1_012_163_792_146    125     0.97944     0.96564
       1_019_057_497_270    127     0.97831     0.95842
       1_009_934_311_788    142     0.97933     0.96564


   This next chart tracks orbits in the same region with over 200 chains.
   It illustrates how longer orbits have higher entropy.  For these longer
   orbits Entropy is substantially higher.

               N          Chains    Average     Minimum

       1_019_524_626_430    201     0.99810     0.99517
       1_011_050_942_290    202     0.99705     0.99342
       1_012_645_261_039    203     0.99184     0.98394
       1_019_445_805_308    204     0.99306     0.97947
       1_008_195_131_391    205     0.99358     0.98272
       1_015_571_878_206    206     0.99509     0.98566
       1_011_482_948_255    208     0.99471     0.99005
       1_014_934_024_239    209     0.98914     0.96991
       1_019_229_503_550    211     0.99248     0.97494
       1_012_087_192_295    213     0.99760     0.99186
       1_016_311_780_350    217     0.99659     0.99162
       1_005_443_653_055    219     0.99367     0.98477
       1_019_868_848_999    220     0.99796     0.99290
       1_003_500_978_358    231     0.99349     0.98741
       1_015_160_288_158    236     0.99463     0.98407
       1_009_542_611_052    253     0.99174     0.98403


D. Disjoint Branch

   If a graph tree of all orbits was not fully connected there would be 
   a path that never reached the root.  The branch could either be cyclic
   or infinitely long.  Cyclic branches would have repeating values whereas 
   within acyclic branches all values are unique.  To remain unique an 
   acyclic disjoint branch would contain values from a pool of increasingly
   larger values.

   A characteristic of pseudo random number generators is that they can 
   produce a sequence that repeats.  If the Collatz sequence, acting a 
   generator, was to repeat then the sequence would cycle and the branch 
   would not be infinitely long.  This raises the prospect of a cyclical 
   counter example with a very long period.

   As with the gambler that does not quit while ahead, an infinite branch 
   would succumb to the pressure of the house odds.  To thwart them Odd 
   transitions would need to be applied over 2/3 of the time.  An infinite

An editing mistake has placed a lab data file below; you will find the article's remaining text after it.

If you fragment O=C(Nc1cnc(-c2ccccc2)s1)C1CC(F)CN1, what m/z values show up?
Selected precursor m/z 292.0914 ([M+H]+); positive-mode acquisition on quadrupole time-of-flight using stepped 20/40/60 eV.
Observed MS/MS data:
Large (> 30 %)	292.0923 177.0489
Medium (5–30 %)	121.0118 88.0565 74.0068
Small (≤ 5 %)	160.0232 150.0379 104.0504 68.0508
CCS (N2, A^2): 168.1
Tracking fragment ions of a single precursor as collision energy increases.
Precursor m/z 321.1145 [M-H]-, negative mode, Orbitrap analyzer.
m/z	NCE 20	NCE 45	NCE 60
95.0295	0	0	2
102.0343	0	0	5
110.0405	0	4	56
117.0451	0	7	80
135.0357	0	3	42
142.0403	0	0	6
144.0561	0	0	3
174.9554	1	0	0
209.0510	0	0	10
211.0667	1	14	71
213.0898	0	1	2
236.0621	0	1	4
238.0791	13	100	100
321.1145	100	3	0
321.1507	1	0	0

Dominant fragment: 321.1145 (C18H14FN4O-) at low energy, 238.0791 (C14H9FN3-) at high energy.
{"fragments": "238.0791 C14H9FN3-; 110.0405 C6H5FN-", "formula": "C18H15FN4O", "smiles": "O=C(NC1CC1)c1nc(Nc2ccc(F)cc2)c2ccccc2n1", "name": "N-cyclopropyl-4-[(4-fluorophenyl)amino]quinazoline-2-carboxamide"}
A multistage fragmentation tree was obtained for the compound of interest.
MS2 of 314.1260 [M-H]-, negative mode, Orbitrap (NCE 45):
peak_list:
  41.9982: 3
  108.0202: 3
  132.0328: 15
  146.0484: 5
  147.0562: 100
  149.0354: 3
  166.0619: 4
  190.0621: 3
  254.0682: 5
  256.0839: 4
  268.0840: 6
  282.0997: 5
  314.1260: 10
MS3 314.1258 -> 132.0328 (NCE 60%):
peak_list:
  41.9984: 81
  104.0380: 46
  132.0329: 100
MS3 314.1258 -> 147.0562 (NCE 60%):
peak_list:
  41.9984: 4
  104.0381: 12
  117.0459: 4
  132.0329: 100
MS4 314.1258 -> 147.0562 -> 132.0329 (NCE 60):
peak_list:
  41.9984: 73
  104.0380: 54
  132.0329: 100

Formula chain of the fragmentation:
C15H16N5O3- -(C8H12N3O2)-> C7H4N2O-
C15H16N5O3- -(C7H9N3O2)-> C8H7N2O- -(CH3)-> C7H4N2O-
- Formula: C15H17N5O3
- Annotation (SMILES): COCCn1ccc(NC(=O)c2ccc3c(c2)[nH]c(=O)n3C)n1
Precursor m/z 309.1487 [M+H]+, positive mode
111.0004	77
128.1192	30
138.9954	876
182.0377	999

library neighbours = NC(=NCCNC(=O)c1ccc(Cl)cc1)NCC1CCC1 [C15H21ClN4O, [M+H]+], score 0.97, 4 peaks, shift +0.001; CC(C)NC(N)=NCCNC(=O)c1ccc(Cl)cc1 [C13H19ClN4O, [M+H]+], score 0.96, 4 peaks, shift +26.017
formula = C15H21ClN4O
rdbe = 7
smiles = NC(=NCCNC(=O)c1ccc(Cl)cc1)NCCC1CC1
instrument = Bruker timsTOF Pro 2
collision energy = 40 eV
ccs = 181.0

disjoint branch would contain more than twice as many odd values as even.

      Ga = 1.5^.672 * .25^.164 * .75^.164 = 0.99794   Just under breaking even

      Ga = 1.5^.674 * .25^.163 * .75^.163 = 1.00043   Just over breaking even


   To sustain these proportions in a long sequence the entropy of the low
   order bit would need to average below 0.9183.

         H = -1/3 * log2( 1/3 ) + -2/3 * log2( 2/3 ) = 0.9183


   Another way to beat the odds is if By-Four chains were to never occur.
   Even and odd values could potentially appear half the time and the path
   would on average keep increasing.

         Ga = 1.5 ^ .5 * .25 ^ .0 * .75 ^ .5 = 1.06066


   Long paths of any length can be contrived, but eventually will produce a 
   By-Four chain.  Actual paths can start off with very few By-Four chains 
   for values (such as the path starting at 71), but eventually terminate.

   A tiny number of By-Four chains could occur and still have a gain over
   unity.  A disjoint branch would have to meet this constraint.  Allowing
   4% By-Four chains (highly skewed from the 25% average) we get:

         Ga = 1.5 ^ .48 * .25 ^ .04 * .75 ^ .48 = 1.00108


   A statistical argument alone is insufficient for a proof.  Physical 
   imperfections aside, the model for roulette assumes that each spin is an 
   independent purely random event.  This differs from the Collatz sequence 
   where a given starting number produces a deterministic pseudo random
   sequence.  

   The remaining issue concerns the distribution of even and odd values over
   an infinite disjoint branch.  We need to show there is enough entropy